Once we got to the hot spring, it was time to split up. You may have noticed I was the only guy in the picture from the first part of this series, so I had to head off to the male room to sit in some water on my own. The whole experience was uncomfortable in every sense of the word. First of all, the water temperature was ridiculous. I’ve boiled eggs in cooler water. It took me a good five minutes and several burnt-off layers of skin to ease my way into the scalding tub. Second, I was sharing that tub with a group of withered Japanese men, the youngest of whom survived World War Two because he was too old to serve.
As these guys were watching me and trying to keep from laughing at my sensitivity to boiling water, they were also slowly drifting away from me. I think they were trying to not be too obvious and hurt my feelings. It worked at first. I didn’t even notice they were moving, until they were all suddenly bunched together on the opposite end of the tub, practically sitting on each other’s laps in an attempt to keep the greatest distance possible between themselves and the crazy foreigner with the burnable skin.
Once I was completely in the water, I realized why it needed to be so hot. If the water were comfortable, sitting in it would be incredibly boring. As it was, I was too busy sweating and squirming to feel bored. Instead, I kind of felt like James Bond toward the end of every one of his movies and was half expecting a bald guy with a white cat to come out and watch me squirm in pain while launching into a lengthy explanation of his unnecessarily convoluted and ridiculous plot to extort money from world leaders, giving me time to escape using my exploding pen/cigarette/watch—except there’s no way I would have been able to listen to the whole speech; I was out of that tub in under two minutes and quickly headed across the room to plunge myself in the tub of ice cold water.
Needless to say, I had this one all to myself and breathed a deep sigh of relief as the old Japanese men tried in vain to understand our crazy foreign ways. I stayed in the cold water for a few minutes and now that I wasn’t being cooked alive, I could concentrate on my surroundings a bit more and I realized I could hear the girls on the other side of the thin barrier dividing the men’s and women’s rooms.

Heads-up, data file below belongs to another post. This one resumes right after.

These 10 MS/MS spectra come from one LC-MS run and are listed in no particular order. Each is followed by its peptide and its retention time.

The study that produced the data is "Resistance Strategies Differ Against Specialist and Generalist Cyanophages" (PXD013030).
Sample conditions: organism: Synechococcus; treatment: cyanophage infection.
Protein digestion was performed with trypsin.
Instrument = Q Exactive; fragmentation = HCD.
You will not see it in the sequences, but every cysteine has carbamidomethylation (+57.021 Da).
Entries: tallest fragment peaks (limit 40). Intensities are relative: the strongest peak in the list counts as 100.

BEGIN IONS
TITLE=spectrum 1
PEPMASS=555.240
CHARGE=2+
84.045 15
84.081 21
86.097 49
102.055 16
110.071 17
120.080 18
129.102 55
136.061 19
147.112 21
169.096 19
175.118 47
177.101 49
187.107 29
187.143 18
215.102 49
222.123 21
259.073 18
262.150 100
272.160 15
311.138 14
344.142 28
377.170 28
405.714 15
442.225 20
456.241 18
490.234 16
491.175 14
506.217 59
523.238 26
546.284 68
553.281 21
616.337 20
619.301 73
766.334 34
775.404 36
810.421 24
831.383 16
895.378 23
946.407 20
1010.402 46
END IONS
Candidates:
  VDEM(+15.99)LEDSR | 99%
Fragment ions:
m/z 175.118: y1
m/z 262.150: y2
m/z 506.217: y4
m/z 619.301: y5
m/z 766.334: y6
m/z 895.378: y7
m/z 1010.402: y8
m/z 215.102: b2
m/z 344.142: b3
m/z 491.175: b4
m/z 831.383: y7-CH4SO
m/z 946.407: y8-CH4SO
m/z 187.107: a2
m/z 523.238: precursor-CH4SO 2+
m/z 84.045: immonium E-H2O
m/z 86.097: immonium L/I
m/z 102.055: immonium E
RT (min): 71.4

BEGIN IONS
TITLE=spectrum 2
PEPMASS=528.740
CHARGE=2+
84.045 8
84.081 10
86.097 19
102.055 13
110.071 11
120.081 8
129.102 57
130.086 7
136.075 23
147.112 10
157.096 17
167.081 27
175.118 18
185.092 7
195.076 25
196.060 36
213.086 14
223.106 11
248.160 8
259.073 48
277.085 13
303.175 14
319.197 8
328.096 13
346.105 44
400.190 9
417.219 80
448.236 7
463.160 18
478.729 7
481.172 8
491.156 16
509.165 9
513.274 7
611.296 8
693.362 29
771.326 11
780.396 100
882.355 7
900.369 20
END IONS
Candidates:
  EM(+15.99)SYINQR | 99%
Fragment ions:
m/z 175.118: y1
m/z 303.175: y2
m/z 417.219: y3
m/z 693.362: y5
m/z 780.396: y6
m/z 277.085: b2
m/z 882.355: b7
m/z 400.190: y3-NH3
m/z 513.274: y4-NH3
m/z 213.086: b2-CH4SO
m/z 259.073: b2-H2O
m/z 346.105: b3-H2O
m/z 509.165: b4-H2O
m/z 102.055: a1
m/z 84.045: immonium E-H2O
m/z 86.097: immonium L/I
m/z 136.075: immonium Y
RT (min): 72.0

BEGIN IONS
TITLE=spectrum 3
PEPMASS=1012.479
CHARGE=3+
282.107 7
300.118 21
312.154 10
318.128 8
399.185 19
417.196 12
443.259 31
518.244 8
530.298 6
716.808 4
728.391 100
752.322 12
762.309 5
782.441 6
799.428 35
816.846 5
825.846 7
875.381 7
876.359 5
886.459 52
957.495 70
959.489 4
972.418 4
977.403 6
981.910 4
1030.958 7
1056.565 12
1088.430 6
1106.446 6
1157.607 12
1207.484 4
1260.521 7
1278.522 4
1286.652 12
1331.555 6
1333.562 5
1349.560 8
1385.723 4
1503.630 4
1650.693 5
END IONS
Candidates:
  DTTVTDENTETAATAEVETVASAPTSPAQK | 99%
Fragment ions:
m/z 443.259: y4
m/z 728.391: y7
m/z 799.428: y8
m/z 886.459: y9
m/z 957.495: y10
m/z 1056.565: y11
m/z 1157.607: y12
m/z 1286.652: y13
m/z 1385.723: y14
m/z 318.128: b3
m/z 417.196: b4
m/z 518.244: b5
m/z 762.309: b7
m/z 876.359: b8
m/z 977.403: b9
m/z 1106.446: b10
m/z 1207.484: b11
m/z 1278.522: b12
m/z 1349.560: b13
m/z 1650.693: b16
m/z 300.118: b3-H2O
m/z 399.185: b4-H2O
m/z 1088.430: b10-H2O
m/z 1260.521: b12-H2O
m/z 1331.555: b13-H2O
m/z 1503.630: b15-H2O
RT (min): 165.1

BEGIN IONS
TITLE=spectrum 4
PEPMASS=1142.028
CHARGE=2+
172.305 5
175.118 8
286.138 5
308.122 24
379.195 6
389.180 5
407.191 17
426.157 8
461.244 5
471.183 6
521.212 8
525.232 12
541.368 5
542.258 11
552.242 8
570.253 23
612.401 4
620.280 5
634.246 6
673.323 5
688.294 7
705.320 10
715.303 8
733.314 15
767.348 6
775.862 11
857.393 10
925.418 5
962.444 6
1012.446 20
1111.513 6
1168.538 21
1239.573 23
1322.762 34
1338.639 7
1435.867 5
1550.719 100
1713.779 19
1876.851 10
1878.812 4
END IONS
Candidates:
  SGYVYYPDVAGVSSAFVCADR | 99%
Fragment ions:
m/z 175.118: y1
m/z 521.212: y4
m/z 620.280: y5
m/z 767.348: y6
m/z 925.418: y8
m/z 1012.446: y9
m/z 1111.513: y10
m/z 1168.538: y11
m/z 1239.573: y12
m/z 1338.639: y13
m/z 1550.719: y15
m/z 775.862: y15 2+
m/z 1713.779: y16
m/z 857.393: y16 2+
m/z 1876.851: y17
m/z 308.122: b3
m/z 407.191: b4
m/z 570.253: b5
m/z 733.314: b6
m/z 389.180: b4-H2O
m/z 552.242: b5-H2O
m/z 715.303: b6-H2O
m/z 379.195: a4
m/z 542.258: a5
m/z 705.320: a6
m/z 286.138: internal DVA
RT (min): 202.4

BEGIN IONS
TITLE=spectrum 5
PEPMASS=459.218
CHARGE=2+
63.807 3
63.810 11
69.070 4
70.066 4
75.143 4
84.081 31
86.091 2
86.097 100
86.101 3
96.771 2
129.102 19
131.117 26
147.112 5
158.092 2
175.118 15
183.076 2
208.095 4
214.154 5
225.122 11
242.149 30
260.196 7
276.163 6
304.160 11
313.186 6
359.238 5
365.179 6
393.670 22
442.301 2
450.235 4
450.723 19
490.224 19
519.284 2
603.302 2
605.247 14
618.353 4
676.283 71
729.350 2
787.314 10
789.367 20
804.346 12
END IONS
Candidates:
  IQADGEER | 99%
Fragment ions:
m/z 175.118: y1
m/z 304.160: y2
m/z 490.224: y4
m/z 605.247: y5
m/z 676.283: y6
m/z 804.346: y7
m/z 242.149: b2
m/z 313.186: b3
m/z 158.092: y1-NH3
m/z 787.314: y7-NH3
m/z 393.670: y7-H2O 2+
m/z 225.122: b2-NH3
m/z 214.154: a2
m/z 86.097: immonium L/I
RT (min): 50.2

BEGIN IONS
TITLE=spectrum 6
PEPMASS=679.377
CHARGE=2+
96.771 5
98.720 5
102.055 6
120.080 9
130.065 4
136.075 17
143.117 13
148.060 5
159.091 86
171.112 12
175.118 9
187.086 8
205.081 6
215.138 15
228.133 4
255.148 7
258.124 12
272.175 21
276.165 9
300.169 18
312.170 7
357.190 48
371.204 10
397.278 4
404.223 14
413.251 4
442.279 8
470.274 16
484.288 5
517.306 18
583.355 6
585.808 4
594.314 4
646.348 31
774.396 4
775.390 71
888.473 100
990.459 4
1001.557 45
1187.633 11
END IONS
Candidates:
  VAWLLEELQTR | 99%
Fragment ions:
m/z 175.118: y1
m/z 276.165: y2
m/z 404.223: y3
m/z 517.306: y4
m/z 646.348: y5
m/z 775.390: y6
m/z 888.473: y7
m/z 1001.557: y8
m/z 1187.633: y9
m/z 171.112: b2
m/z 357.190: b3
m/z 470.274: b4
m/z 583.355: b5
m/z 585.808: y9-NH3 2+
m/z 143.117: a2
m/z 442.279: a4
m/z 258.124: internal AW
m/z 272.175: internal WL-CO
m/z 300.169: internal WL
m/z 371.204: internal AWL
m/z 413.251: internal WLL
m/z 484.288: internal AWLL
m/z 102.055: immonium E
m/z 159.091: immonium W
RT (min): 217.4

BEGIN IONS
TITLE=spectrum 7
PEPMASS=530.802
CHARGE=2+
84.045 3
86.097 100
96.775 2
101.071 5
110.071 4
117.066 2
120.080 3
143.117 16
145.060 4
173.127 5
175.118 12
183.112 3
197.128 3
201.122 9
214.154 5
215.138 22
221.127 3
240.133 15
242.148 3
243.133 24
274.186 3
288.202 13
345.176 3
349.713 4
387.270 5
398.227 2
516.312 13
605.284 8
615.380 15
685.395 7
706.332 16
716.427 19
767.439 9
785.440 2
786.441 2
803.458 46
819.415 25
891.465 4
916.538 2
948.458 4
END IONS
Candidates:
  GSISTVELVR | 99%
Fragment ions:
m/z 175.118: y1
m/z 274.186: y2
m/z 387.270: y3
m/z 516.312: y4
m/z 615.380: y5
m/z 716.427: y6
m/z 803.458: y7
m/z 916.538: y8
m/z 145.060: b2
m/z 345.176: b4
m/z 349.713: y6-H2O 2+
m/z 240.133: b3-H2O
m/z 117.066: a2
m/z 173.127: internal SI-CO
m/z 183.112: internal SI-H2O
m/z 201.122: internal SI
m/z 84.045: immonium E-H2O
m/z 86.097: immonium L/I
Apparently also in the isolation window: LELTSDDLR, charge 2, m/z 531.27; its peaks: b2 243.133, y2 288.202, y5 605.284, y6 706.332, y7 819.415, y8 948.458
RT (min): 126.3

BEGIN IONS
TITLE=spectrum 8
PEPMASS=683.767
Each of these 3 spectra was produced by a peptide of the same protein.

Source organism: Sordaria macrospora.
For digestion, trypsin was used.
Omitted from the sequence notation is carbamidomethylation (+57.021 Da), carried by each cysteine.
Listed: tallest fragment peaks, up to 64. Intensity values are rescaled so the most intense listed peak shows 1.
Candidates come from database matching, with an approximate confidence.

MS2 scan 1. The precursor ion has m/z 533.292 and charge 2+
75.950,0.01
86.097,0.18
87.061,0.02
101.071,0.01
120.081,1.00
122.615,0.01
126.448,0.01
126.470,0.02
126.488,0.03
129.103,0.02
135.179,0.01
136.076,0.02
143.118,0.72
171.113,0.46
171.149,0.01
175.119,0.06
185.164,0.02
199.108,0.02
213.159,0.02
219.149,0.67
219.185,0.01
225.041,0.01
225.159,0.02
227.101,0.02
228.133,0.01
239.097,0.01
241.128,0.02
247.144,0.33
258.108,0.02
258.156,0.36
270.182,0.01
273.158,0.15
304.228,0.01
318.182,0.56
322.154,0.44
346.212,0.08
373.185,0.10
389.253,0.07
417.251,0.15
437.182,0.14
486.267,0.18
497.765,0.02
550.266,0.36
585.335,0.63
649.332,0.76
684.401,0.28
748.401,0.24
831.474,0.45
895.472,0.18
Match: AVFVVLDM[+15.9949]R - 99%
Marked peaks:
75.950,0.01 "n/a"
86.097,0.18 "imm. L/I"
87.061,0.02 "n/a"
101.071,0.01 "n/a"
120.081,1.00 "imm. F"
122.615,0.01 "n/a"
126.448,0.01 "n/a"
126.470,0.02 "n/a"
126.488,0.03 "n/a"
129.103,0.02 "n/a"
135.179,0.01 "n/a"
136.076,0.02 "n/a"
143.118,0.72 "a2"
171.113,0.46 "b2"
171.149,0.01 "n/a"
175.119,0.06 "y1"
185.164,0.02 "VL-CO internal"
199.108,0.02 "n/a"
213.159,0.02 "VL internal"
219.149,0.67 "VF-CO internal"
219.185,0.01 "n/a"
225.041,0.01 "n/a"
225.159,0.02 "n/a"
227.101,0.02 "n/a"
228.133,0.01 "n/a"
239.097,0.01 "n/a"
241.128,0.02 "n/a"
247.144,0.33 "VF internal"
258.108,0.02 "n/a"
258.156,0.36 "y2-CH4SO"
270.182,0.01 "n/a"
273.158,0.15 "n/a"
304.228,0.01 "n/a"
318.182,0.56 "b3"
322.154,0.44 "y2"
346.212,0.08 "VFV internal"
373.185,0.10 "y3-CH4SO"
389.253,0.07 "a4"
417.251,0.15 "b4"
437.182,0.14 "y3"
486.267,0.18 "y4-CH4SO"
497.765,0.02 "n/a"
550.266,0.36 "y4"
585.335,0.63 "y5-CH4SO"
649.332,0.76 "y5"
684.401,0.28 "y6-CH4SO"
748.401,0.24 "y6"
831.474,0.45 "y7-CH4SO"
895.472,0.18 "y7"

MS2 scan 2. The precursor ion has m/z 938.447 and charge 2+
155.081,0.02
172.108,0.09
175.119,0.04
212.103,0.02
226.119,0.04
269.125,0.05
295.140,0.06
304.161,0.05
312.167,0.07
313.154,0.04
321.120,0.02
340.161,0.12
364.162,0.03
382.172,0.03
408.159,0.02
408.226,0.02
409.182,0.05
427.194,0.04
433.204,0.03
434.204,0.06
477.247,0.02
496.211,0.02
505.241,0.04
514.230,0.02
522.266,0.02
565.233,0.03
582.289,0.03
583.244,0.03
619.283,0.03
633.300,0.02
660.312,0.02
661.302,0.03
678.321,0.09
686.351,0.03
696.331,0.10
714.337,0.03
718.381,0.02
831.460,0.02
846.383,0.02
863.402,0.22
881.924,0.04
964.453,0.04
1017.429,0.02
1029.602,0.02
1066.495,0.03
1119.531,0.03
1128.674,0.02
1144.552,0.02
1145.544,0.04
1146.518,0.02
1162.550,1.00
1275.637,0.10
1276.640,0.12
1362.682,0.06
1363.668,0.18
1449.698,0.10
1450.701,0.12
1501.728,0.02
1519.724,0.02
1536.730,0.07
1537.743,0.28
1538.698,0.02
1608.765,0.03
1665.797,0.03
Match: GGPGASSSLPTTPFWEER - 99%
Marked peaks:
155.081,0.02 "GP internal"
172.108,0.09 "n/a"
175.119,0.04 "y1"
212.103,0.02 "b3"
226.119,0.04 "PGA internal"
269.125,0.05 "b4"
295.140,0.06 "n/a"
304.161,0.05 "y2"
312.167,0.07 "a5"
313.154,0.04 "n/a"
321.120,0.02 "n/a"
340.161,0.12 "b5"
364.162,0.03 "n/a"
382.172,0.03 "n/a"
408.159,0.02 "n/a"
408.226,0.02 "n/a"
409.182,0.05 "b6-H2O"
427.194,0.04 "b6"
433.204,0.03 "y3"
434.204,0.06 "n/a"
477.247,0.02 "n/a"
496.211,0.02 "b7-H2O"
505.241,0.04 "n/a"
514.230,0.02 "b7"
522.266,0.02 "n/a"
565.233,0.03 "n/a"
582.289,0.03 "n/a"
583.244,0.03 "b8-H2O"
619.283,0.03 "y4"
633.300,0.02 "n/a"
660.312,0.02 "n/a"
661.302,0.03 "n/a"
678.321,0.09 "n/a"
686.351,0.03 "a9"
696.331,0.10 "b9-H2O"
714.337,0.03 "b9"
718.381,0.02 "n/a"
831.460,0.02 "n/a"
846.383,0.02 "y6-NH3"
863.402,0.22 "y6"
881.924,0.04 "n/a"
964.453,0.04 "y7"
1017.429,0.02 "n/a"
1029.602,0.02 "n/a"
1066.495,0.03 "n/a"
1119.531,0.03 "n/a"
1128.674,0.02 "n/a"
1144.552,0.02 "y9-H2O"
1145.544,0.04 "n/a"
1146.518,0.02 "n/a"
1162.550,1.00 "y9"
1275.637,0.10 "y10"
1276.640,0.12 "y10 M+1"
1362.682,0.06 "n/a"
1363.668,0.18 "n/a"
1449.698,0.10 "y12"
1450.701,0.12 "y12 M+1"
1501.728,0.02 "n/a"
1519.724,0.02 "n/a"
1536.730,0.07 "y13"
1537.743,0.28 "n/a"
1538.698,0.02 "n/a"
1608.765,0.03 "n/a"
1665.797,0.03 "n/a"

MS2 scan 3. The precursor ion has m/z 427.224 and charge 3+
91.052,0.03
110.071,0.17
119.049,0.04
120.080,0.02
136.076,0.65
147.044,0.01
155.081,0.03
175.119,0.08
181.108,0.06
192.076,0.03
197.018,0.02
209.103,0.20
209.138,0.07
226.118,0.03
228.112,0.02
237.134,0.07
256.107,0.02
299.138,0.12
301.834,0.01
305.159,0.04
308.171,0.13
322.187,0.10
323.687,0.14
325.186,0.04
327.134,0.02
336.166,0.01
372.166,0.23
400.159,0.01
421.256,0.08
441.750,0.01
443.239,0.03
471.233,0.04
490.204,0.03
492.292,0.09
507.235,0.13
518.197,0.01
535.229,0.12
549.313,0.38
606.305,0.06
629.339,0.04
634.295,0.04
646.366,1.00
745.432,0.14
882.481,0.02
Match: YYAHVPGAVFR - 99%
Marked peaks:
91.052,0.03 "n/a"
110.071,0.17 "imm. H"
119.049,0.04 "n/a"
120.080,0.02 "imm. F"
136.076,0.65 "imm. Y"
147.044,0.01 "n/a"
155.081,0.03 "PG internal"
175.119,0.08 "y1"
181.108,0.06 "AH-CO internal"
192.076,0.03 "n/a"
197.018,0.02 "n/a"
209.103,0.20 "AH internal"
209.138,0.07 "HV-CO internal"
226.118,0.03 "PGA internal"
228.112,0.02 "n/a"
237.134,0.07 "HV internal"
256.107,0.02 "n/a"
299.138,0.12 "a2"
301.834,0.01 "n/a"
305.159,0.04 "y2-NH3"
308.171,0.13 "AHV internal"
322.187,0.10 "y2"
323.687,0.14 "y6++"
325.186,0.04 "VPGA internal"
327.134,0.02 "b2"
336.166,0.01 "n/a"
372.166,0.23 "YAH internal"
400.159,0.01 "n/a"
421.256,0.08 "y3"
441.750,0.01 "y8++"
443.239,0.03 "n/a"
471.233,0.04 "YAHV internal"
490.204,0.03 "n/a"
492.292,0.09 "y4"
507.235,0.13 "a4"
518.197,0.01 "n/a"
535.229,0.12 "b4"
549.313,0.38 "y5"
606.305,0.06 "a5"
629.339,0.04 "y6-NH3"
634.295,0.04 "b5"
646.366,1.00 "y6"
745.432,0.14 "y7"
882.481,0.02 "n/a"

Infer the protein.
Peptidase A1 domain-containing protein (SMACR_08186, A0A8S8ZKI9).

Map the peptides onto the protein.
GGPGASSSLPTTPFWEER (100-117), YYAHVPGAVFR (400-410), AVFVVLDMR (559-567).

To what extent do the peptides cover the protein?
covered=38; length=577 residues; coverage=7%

They were chatting away and actually sounded like they were having a great time. I imagined whoever built this bathhouse had constructed the guys’ room first, learned from their mistakes and outfitted the girls’ room with just one tub, combining the scalding and freezing waters into a bath that was actually pleasant. With that thought, I realized I was getting pretty bored and was now starting to freeze on top of it. It was time to end my first—and, I’m sure I don’t need to mention, my last—onsen experience.
Hearing the girls across the wall and seeing all the old men bunched together across from me in the hot water, I realized that much of the appeal of a hot spring visit comes from the social aspect. If you go with friends and have someone to talk to, I imagine the whole experience would be considerably less boring. Personally, I prefer to talk to my friends while not being boiled alive, but to each their own.
I headed back outside to wait for the girls. It took them quite a while to get tired of the hot spring and hearing them talk about it afterward, they clearly had a much more enjoyable experience than I did. I think every one of them actually went to several more hot springs during their time in Japan.
On the way back to our room, we stopped off at a vending machine to get some beers: specifically, those giant cans from the photo in the first part of this series. There’s not much to do in the evening in Aso, so were just going to have a few beers in our room and go to bed. One of the girls had been talking up her ping pong skills ever since we saw the table in the common area of our minshuku, so it was obvious I would have to school her at some point, but I didn’t expect that to take up much time.
We headed down to the common room after a beer or two for our grudge match. We were right in the middle of a nailbiter, when the owner of the minshuku came storming out of his room. He was yelling something we couldn’t understand, but the’ X’ he formed in our faces with his arms made it pretty clear we were not supposed be playing ping-pong.
I think he was trying to inform us we were disturbing the other guests. We never saw a single other person the whole time we were there, so I can only assume they had all gone to bed at 5pm. I really don’t remember it being all that late, so the whole thing didn’t make much sense. Most likely, we were simply disturbing the owner. Either way, we went ahead and stopped our game.
If I’m honest, I can’t remember who was ahead at the time, but I think I’m pretty safe in assuming it was me. Even if it wasn’t, it would have been in the end, so I suppose it was for the better we were never able to finish our match. She was pretty proud of her ping pong skills and I would have felt bad showing her just how much practice she still needed (for once, having a blog no one reads is a good thing, since no one is going to dispute my version of the story).
Series continued in part 3: Viewing Mount Aso’s Crater…For 30 Seconds